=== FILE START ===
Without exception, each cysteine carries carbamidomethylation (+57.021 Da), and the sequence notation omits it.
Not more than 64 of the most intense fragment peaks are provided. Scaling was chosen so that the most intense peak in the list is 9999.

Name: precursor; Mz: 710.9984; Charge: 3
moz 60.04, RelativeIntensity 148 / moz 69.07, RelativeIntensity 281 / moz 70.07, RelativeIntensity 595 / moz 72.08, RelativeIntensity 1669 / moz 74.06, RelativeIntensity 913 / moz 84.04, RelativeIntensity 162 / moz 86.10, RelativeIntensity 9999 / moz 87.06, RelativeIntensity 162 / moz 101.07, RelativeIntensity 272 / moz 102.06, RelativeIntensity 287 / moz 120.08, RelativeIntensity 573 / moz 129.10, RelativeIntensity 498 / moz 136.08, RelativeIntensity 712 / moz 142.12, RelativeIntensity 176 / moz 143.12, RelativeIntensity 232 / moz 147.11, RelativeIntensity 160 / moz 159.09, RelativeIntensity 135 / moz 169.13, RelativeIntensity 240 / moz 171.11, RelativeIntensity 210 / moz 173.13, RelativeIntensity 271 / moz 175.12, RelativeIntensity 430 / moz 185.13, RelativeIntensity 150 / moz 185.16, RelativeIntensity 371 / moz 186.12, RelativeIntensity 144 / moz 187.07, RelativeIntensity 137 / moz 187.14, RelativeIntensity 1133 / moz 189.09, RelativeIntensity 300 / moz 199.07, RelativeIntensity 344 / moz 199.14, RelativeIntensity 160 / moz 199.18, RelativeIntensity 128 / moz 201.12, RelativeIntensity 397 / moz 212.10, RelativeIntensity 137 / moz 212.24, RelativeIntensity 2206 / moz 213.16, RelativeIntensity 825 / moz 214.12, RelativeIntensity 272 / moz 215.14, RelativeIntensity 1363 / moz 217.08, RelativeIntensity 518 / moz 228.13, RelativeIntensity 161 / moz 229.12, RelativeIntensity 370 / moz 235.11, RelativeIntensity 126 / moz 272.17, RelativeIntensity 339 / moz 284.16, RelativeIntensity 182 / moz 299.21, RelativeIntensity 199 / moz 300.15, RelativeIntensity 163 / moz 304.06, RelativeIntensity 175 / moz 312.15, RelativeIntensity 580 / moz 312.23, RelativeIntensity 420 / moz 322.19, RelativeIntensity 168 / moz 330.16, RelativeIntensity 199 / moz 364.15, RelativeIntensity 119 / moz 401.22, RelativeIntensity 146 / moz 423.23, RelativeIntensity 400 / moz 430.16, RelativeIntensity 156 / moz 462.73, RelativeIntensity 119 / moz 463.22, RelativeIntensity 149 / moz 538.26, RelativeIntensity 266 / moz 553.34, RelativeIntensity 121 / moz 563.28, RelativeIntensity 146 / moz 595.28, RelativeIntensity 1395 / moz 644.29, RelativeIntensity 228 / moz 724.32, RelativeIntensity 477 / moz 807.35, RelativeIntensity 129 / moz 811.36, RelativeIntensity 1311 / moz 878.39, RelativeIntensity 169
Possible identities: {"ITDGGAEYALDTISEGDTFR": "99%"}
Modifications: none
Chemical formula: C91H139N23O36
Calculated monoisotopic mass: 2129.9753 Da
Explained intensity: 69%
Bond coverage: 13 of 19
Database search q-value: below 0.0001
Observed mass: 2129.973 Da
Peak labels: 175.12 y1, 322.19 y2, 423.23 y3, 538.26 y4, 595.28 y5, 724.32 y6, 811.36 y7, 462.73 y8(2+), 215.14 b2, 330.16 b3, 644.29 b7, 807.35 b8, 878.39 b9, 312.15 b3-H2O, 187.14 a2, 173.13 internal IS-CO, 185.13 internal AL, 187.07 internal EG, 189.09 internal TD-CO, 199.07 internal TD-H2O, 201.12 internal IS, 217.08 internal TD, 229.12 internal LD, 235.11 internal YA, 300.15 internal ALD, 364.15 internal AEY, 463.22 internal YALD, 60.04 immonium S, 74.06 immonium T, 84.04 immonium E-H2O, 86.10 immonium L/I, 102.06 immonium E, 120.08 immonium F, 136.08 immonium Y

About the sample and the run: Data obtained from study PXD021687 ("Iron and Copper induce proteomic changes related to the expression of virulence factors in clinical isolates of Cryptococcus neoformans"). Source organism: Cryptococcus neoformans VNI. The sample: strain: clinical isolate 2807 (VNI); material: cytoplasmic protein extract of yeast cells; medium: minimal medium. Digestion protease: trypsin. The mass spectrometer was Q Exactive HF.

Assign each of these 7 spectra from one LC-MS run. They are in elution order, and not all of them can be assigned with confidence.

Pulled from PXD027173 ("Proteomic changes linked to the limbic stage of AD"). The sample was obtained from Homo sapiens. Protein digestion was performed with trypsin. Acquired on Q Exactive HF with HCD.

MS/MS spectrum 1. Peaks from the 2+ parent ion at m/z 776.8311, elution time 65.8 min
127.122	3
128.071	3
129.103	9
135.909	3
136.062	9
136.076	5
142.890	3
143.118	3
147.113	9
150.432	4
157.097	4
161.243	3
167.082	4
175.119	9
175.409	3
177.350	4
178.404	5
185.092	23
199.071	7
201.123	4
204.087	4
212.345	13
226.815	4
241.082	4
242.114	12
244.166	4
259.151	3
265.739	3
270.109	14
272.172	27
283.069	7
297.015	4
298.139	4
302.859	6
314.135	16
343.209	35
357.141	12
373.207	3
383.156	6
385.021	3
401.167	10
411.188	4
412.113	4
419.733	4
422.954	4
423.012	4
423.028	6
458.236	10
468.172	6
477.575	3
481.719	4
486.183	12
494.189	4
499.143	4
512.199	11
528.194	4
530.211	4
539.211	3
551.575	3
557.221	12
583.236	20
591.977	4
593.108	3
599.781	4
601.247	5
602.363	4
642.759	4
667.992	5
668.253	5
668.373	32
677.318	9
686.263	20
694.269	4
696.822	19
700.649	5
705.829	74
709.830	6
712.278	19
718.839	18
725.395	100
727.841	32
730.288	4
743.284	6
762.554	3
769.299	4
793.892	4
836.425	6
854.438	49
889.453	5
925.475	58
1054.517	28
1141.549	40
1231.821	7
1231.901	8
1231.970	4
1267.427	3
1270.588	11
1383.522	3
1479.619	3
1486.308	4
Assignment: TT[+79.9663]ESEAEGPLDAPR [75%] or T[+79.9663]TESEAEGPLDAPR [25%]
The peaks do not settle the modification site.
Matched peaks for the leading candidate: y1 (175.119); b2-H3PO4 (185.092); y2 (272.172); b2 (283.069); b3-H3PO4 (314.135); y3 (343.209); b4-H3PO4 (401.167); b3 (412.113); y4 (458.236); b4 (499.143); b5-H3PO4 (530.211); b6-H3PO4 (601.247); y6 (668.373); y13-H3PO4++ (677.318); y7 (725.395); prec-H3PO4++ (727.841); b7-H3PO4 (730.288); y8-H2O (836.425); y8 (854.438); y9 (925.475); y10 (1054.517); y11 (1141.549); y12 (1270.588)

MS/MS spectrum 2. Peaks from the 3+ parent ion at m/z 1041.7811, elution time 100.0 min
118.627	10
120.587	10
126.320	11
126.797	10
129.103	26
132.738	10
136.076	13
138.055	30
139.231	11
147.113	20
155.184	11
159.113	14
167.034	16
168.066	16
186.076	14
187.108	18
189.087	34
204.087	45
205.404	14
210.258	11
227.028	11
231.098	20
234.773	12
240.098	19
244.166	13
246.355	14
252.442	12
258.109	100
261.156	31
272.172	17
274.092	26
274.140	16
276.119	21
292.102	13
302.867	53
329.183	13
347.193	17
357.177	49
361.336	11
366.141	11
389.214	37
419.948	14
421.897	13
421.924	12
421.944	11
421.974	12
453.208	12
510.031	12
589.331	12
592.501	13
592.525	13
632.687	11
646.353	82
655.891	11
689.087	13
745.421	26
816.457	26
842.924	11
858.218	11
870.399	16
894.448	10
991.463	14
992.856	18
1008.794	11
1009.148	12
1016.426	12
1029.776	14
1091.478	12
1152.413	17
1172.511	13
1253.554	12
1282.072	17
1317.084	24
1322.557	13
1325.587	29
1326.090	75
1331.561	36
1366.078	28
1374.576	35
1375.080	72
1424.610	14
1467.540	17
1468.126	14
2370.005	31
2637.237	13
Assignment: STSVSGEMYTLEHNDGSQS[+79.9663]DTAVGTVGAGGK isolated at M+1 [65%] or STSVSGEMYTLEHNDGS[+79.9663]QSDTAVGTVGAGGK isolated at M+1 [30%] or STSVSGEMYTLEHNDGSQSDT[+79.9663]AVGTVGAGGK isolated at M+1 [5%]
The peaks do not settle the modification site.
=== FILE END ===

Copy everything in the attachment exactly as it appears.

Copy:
Without exception, each cysteine carries carbamidomethylation (+57.021 Da), and the sequence notation omits it.
Not more than 64 of the most intense fragment peaks are provided. Scaling was chosen so that the most intense peak in the list is 9999.

Name: precursor; Mz: 710.9984; Charge: 3
moz 60.04, RelativeIntensity 148 / moz 69.07, RelativeIntensity 281 / moz 70.07, RelativeIntensity 595 / moz 72.08, RelativeIntensity 1669 / moz 74.06, RelativeIntensity 913 / moz 84.04, RelativeIntensity 162 / moz 86.10, RelativeIntensity 9999 / moz 87.06, RelativeIntensity 162 / moz 101.07, RelativeIntensity 272 / moz 102.06, RelativeIntensity 287 / moz 120.08, RelativeIntensity 573 / moz 129.10, RelativeIntensity 498 / moz 136.08, RelativeIntensity 712 / moz 142.12, RelativeIntensity 176 / moz 143.12, RelativeIntensity 232 / moz 147.11, RelativeIntensity 160 / moz 159.09, RelativeIntensity 135 / moz 169.13, RelativeIntensity 240 / moz 171.11, RelativeIntensity 210 / moz 173.13, RelativeIntensity 271 / moz 175.12, RelativeIntensity 430 / moz 185.13, RelativeIntensity 150 / moz 185.16, RelativeIntensity 371 / moz 186.12, RelativeIntensity 144 / moz 187.07, RelativeIntensity 137 / moz 187.14, RelativeIntensity 1133 / moz 189.09, RelativeIntensity 300 / moz 199.07, RelativeIntensity 344 / moz 199.14, RelativeIntensity 160 / moz 199.18, RelativeIntensity 128 / moz 201.12, RelativeIntensity 397 / moz 212.10, RelativeIntensity 137 / moz 212.24, RelativeIntensity 2206 / moz 213.16, RelativeIntensity 825 / moz 214.12, RelativeIntensity 272 / moz 215.14, RelativeIntensity 1363 / moz 217.08, RelativeIntensity 518 / moz 228.13, RelativeIntensity 161 / moz 229.12, RelativeIntensity 370 / moz 235.11, RelativeIntensity 126 / moz 272.17, RelativeIntensity 339 / moz 284.16, RelativeIntensity 182 / moz 299.21, RelativeIntensity 199 / moz 300.15, RelativeIntensity 163 / moz 304.06, RelativeIntensity 175 / moz 312.15, RelativeIntensity 580 / moz 312.23, RelativeIntensity 420 / moz 322.19, RelativeIntensity 168 / moz 330.16, RelativeIntensity 199 / moz 364.15, RelativeIntensity 119 / moz 401.22, RelativeIntensity 146 / moz 423.23, RelativeIntensity 400 / moz 430.16, RelativeIntensity 156 / moz 462.73, RelativeIntensity 119 / moz 463.22, RelativeIntensity 149 / moz 538.26, RelativeIntensity 266 / moz 553.34, RelativeIntensity 121 / moz 563.28, RelativeIntensity 146 / moz 595.28, RelativeIntensity 1395 / moz 644.29, RelativeIntensity 228 / moz 724.32, RelativeIntensity 477 / moz 807.35, RelativeIntensity 129 / moz 811.36, RelativeIntensity 1311 / moz 878.39, RelativeIntensity 169
Possible identities: {"ITDGGAEYALDTISEGDTFR": "99%"}
Modifications: none
Chemical formula: C91H139N23O36
Calculated monoisotopic mass: 2129.9753 Da
Explained intensity: 69%
Bond coverage: 13 of 19
Database search q-value: below 0.0001
Observed mass: 2129.973 Da
Peak labels: 175.12 y1, 322.19 y2, 423.23 y3, 538.26 y4, 595.28 y5, 724.32 y6, 811.36 y7, 462.73 y8(2+), 215.14 b2, 330.16 b3, 644.29 b7, 807.35 b8, 878.39 b9, 312.15 b3-H2O, 187.14 a2, 173.13 internal IS-CO, 185.13 internal AL, 187.07 internal EG, 189.09 internal TD-CO, 199.07 internal TD-H2O, 201.12 internal IS, 217.08 internal TD, 229.12 internal LD, 235.11 internal YA, 300.15 internal ALD, 364.15 internal AEY, 463.22 internal YALD, 60.04 immonium S, 74.06 immonium T, 84.04 immonium E-H2O, 86.10 immonium L/I, 102.06 immonium E, 120.08 immonium F, 136.08 immonium Y

About the sample and the run: Data obtained from study PXD021687 ("Iron and Copper induce proteomic changes related to the expression of virulence factors in clinical isolates of Cryptococcus neoformans"). Source organism: Cryptococcus neoformans VNI. The sample: strain: clinical isolate 2807 (VNI); material: cytoplasmic protein extract of yeast cells; medium: minimal medium. Digestion protease: trypsin. The mass spectrometer was Q Exactive HF.

Assign each of these 7 spectra from one LC-MS run. They are in elution order, and not all of them can be assigned with confidence.

Pulled from PXD027173 ("Proteomic changes linked to the limbic stage of AD"). The sample was obtained from Homo sapiens. Protein digestion was performed with trypsin. Acquired on Q Exactive HF with HCD.

MS/MS spectrum 1. Peaks from the 2+ parent ion at m/z 776.8311, elution time 65.8 min
127.122	3
128.071	3
129.103	9
135.909	3
136.062	9
136.076	5
142.890	3
143.118	3
147.113	9
150.432	4
157.097	4
161.243	3
167.082	4
175.119	9
175.409	3
177.350	4
178.404	5
185.092	23
199.071	7
201.123	4
204.087	4
212.345	13
226.815	4
241.082	4
242.114	12
244.166	4
259.151	3
265.739	3
270.109	14
272.172	27
283.069	7
297.015	4
298.139	4
302.859	6
314.135	16
343.209	35
357.141	12
373.207	3
383.156	6
385.021	3
401.167	10
411.188	4
412.113	4
419.733	4
422.954	4
423.012	4
423.028	6
458.236	10
468.172	6
477.575	3
481.719	4
486.183	12
494.189	4
499.143	4
512.199	11
528.194	4
530.211	4
539.211	3
551.575	3
557.221	12
583.236	20
591.977	4
593.108	3
599.781	4
601.247	5
602.363	4
642.759	4
667.992	5
668.253	5
668.373	32
677.318	9
686.263	20
694.269	4
696.822	19
700.649	5
705.829	74
709.830	6
712.278	19
718.839	18
725.395	100
727.841	32
730.288	4
743.284	6
762.554	3
769.299	4
793.892	4
836.425	6
854.438	49
889.453	5
925.475	58
1054.517	28
1141.549	40
1231.821	7
1231.901	8
1231.970	4
1267.427	3
1270.588	11
1383.522	3
1479.619	3
1486.308	4
Assignment: TT[+79.9663]ESEAEGPLDAPR [75%] or T[+79.9663]TESEAEGPLDAPR [25%]
The peaks do not settle the modification site.
Matched peaks for the leading candidate: y1 (175.119); b2-H3PO4 (185.092); y2 (272.172); b2 (283.069); b3-H3PO4 (314.135); y3 (343.209); b4-H3PO4 (401.167); b3 (412.113); y4 (458.236); b4 (499.143); b5-H3PO4 (530.211); b6-H3PO4 (601.247); y6 (668.373); y13-H3PO4++ (677.318); y7 (725.395); prec-H3PO4++ (727.841); b7-H3PO4 (730.288); y8-H2O (836.425); y8 (854.438); y9 (925.475); y10 (1054.517); y11 (1141.549); y12 (1270.588)

MS/MS spectrum 2. Peaks from the 3+ parent ion at m/z 1041.7811, elution time 100.0 min
118.627	10
120.587	10
126.320	11
126.797	10
129.103	26
132.738	10
136.076	13
138.055	30
139.231	11
147.113	20
155.184	11
159.113	14
167.034	16
168.066	16
186.076	14
187.108	18
189.087	34
204.087	45
205.404	14
210.258	11
227.028	11
231.098	20
234.773	12
240.098	19
244.166	13
246.355	14
252.442	12
258.109	100
261.156	31
272.172	17
274.092	26
274.140	16
276.119	21
292.102	13
302.867	53
329.183	13
347.193	17
357.177	49
361.336	11
366.141	11
389.214	37
419.948	14
421.897	13
421.924	12
421.944	11
421.974	12
453.208	12
510.031	12
589.331	12
592.501	13
592.525	13
632.687	11
646.353	82
655.891	11
689.087	13
745.421	26
816.457	26
842.924	11
858.218	11
870.399	16
894.448	10
991.463	14
992.856	18
1008.794	11
1009.148	12
1016.426	12
1029.776	14
1091.478	12
1152.413	17
1172.511	13
1253.554	12
1282.072	17
1317.084	24
1322.557	13
1325.587	29
1326.090	75
1331.561	36
1366.078	28
1374.576	35
1375.080	72
1424.610	14
1467.540	17
1468.126	14
2370.005	31
2637.237	13
Assignment: STSVSGEMYTLEHNDGSQS[+79.9663]DTAVGTVGAGGK isolated at M+1 [65%] or STSVSGEMYTLEHNDGS[+79.9663]QSDTAVGTVGAGGK isolated at M+1 [30%] or STSVSGEMYTLEHNDGSQSDT[+79.9663]AVGTVGAGGK isolated at M+1 [5%]
The peaks do not settle the modification site.